Alabama Supreme Court defies Constitution by voiding lesbian couple's adoption agreement
Image: Alabama Chief Justice Roy Moore (screen capture)

The Supreme Court of Alabama on Friday overturned a lower court ruling that had recognized the 2007 adoption of three children in Georgia by one partner in a lesbian couple that has since split up.

The couple, who live and work in Alabama, had taken up official residence in Georgia to take advantage of its adoption laws.

After breaking up in 2011, one woman in the relationship, referred to as V.L., filed a petition in Alabama in 2013 saying she was being denied parental rights by her former partner, referred to as E.L., the biological mother of the children.

In a seven-to-one decision, the court said "the Georgia court was not empowered to enter the Georgia judgment declaring V.L. to be an adoptive parent of the children. ... The Georgia judgment is accordingly void, and the full faith and credit clause does not require the courts of Alabama to recognize that judgment."

The U.S. Constitution's full faith and credit clause says each state must respect the "public acts, records, and judicial proceedings of every other state."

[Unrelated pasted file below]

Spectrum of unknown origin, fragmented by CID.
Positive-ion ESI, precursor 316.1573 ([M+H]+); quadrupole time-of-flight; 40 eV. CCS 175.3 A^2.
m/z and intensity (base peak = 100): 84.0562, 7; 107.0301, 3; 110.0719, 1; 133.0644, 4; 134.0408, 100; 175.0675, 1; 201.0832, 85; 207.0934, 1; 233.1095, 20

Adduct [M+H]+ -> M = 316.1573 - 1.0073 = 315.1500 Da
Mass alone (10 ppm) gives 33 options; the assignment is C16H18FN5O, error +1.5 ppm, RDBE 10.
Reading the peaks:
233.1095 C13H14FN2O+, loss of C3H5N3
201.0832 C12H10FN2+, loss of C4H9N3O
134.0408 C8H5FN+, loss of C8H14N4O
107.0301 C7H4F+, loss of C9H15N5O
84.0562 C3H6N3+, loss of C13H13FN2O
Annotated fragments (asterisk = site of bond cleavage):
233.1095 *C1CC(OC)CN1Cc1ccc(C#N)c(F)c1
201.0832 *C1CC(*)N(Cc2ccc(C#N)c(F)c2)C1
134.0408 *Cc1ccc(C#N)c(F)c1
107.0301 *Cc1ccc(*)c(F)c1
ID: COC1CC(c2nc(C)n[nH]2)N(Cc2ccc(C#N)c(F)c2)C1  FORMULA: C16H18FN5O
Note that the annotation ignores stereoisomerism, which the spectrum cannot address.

"What is so distressing about the opinion is for a second state to do this and void an eight-year-old adoption because it doesn't agree with the interpretation of the law of the original state. That is a terrifying prospect for all adoptive families, especially for same-sex parents," said V.L.'s lawyer, Cathy Sakimura.

Sakimura, the family law director of the National Center for Lesbian Rights in San Francisco, said the next possible step is to seek a U.S. Supreme Court review.

The lawyer for E.L., Randall Nichols, said via email that his client was pleased with the decision but regards it as a private family matter.

Signing onto the majority opinion was Chief Justice Roy Moore, who in an unrelated 2002 gay parenting case wrote that "common law designates homosexuality as an inherent evil" and renders that person an "unfit parent."

Moore earlier this year ordered the state's probate judges not to issue marriage licenses to same-sex couples even after the U.S. Supreme Court in June ruled gay marriage legal in all 50 states.

"I think Roy Moore is virulently anti-gay," said Scott McCoy, staff attorney with the Southern Poverty Law Center.

"The majority bent over backwards and went through legal gymnastics to not recognize the Georgia adoption decree where this couple agreed the children would be raised jointly and parent them together."